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    My wife went to a wedding in a black church once, where we used to live. She was the only white person in the church. Everyone treated her with the utmost respect, and the common bondage of Christian fellowship was present, but the worship style was not one that she would choose (nor I).

    Does that mean that their worship style is wrong? Probably not. But, it did tend to draw mostly blacks, and was in a part of town that was nearly 100% black (although a lot of the members came from elsewhere).

    So, even though we are all a part of God's family, we do have different likes and dislikes, just as in a real family. I can eat a meal of stuffed jalapenos and crawfish, while my son can't stand crawfish and my wife can't stand jalapenos. That's not wrong, that's just different tastes. (And both, food preferences and worship style preferences, I might add, are probably a difference in taste that is brought about by different cultures.)
     
  11. TaterTot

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    Well, we DO live in a racially tense area. Our church is welcoming of those different from us for the most part. There is one woman who made a comment 6 years ago when we came to this church on a night that a black child came to church on the church van. She asked if he was colorblind. He looked himself up and down, thinking maybe his socks were mismatched or something, not realizing right away that she was unhappy. Then he replied that yes, he is colorblind, and so should she be. We have never heard another word out of her when there have been black visitors. Among true Christians here, the issie isnt skin color, it's culture. We worship differently, thats a fact, and there's nothing wrong with that. I love to hear the choir from one of the black churches sing. They cant be still! I love it.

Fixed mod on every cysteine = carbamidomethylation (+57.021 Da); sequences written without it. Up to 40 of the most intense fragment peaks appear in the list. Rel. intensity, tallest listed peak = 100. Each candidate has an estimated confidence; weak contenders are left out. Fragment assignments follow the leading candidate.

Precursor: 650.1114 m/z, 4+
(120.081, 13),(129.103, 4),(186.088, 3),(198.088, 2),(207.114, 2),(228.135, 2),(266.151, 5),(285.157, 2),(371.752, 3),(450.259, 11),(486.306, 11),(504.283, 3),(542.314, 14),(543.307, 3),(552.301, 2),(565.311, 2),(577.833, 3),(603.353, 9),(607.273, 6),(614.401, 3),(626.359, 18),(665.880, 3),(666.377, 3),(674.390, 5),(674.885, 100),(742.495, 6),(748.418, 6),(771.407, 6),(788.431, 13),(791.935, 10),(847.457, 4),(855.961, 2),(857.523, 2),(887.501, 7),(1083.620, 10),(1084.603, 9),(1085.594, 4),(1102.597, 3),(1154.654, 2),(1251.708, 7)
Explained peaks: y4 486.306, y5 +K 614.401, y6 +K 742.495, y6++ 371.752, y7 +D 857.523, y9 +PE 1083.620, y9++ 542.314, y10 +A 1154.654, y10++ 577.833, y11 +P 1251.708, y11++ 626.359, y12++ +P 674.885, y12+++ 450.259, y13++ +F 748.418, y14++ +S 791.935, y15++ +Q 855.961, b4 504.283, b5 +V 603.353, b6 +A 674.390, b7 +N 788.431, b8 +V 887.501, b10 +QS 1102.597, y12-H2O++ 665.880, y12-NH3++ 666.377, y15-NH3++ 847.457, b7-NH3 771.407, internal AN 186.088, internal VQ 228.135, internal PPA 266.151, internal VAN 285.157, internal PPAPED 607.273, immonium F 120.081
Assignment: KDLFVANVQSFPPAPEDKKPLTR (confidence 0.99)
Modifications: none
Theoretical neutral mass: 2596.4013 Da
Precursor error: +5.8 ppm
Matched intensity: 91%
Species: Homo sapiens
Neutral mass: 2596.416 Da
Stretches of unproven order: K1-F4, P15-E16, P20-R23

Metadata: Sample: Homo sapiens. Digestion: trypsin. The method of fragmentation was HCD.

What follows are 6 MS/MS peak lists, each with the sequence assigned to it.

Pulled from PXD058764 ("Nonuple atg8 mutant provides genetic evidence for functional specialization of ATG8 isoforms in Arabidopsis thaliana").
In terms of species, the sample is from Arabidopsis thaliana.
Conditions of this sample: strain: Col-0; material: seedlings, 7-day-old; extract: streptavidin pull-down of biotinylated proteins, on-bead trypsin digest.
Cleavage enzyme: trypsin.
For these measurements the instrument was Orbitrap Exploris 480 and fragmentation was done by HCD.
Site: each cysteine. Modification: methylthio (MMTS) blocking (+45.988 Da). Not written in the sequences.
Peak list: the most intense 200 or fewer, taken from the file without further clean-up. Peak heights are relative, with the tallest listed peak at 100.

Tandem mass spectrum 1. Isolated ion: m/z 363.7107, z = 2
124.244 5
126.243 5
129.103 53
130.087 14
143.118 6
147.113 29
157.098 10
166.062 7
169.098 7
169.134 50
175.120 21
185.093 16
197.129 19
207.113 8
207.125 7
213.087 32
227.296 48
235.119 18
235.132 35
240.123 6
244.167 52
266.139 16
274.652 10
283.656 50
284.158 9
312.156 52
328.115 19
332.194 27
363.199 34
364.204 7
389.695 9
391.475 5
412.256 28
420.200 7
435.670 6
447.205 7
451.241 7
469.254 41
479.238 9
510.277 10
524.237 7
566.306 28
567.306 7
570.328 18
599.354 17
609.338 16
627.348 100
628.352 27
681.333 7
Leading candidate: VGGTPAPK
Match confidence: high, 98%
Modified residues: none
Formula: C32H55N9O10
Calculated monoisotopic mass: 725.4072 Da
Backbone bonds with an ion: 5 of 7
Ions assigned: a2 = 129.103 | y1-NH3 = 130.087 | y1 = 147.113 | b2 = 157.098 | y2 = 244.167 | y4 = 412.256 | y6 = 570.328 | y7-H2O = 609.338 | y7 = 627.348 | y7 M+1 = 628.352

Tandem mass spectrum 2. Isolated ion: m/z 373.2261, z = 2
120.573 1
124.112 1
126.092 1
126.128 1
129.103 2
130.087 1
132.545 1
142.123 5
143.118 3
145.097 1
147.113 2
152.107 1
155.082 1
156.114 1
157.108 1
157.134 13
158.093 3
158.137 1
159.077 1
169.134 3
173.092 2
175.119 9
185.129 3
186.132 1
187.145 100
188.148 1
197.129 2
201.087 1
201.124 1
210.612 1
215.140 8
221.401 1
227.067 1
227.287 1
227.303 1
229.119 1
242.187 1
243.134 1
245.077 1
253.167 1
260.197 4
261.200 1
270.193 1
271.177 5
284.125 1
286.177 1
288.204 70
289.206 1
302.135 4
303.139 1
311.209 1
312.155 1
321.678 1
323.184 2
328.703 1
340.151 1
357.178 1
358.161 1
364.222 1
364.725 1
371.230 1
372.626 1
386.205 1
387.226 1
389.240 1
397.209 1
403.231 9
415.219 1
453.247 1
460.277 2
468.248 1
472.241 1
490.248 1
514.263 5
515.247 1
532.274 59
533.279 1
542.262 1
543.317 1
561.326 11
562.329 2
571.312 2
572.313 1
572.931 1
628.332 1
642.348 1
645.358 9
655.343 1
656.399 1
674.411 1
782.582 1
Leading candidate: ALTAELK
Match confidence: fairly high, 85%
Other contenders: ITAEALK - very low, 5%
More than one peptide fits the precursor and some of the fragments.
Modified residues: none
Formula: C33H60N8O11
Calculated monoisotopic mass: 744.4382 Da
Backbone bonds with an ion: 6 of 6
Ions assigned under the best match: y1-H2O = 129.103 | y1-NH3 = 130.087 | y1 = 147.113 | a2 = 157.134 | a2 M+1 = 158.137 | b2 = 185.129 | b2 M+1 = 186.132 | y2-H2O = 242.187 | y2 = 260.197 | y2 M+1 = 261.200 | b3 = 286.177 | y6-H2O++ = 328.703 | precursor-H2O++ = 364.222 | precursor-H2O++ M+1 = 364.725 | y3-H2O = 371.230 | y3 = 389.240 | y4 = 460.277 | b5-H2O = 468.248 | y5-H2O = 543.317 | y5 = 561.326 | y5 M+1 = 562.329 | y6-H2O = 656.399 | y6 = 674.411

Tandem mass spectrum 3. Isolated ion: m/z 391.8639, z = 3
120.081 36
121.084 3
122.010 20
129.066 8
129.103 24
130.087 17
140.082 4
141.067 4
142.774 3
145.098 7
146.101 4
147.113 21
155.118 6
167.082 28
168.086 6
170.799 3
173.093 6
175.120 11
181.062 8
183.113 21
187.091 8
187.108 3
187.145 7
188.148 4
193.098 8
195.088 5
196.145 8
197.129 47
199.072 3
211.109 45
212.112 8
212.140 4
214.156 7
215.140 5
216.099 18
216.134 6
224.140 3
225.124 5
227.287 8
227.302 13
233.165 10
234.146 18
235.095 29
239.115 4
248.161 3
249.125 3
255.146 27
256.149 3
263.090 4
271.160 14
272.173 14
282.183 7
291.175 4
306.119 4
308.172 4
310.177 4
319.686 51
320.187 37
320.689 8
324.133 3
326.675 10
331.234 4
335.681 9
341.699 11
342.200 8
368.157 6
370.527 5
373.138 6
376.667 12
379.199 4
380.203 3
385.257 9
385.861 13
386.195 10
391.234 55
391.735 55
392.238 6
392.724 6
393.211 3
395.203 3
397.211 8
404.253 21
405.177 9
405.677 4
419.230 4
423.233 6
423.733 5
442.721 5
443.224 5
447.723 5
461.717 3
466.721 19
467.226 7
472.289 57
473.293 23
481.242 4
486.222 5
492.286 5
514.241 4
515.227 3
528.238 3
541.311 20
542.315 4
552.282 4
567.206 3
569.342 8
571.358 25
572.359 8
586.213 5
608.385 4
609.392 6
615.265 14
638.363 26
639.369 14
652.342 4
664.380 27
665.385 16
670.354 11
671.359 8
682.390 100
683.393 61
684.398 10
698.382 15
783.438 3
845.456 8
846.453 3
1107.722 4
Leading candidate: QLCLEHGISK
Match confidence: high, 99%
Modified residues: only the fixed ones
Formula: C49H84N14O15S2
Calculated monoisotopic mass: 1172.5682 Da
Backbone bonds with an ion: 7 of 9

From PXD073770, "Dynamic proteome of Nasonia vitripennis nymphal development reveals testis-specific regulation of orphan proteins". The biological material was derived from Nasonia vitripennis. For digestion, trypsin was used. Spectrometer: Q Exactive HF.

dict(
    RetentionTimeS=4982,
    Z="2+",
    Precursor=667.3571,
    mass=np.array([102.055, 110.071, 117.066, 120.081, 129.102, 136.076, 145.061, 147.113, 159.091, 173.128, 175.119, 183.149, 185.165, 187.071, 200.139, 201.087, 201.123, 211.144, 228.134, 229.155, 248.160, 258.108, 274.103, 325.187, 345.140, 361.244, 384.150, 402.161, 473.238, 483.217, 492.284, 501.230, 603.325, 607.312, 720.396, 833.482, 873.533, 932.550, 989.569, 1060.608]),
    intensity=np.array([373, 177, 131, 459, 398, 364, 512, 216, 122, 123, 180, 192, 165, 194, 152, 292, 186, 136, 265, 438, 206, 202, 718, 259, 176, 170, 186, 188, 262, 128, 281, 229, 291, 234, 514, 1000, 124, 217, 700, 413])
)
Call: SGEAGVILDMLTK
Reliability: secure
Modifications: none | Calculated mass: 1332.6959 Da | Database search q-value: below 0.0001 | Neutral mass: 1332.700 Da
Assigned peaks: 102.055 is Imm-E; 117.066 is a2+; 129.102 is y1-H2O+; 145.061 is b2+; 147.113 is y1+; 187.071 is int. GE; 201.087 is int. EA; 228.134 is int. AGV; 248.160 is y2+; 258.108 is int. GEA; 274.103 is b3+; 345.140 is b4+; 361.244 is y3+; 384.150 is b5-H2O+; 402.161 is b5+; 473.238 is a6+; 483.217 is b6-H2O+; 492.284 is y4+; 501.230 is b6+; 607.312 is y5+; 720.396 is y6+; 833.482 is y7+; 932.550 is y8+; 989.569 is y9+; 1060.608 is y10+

12. Debby in Philly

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    Talk about culture clash! Our Pastor is Puerto Rican, one of our assistant pastors is from Cameroon, the other from the Phillipines.

    Our church sits in an area with a mixture of blacks - American and actual African, Puerto Ricans, Asians of all kinds, and Arab Muslims. And a few whites, like me. Now add to that young vs. old, and you have a real mix of worship styles, taste in music, traditions, etc.

    I wish we could all agree to mix it up and take turns, and get along. Then we could all do more for the Kingdom.
     
  13. Gold Dragon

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    Our church is largely one race but a different one from most of the folks here. I belong to a Chinese Baptist church and we have been ministering to immigrants from HK and China to Toronto for the entire 30 years of our existence.

    As our second generation of english speaking folks continues to grow to become the dominant congregation, our identity as a chinese church is one that causes a lot of difficulties. How do we invite our collegues and co-workers to church where they will automatically feel a sense of alienation due to race?

    Through our history, there have been many non-Chinese members. 2nd generation Koreans, Japanese and other Asians usually have less of a problem feeling a sense of belonging. Several Caucasians have also been integral members, often through mixed marriages, but it is rare that they stay for very long.

    At one point, we were contemplating getting rid of the word chinese from the english name of our church to encourage a more multi-ethnic environment. This is an issue that is currently being confronted by all the chinese churches in the Toronto area which make up a significant portion of evangelical Christianity in Toronto.

    More recently, our church is starting to embrace our chinese heritage once again and a new wave of immigrants from mainland china are helping us to refocus our place of ministry as a chinese baptist church in multi-ethnic Toronto. We have been consistently sending short term teams to China and encouraging mandarin lessons among the english speaking 2nd generation.

    Race will always be an issue of struggle for an intentionally ethic church like ours. And while we try our best to be open to folks of all cultural backgrounds, the sad reality is that many do not feel comfortable in our congregation.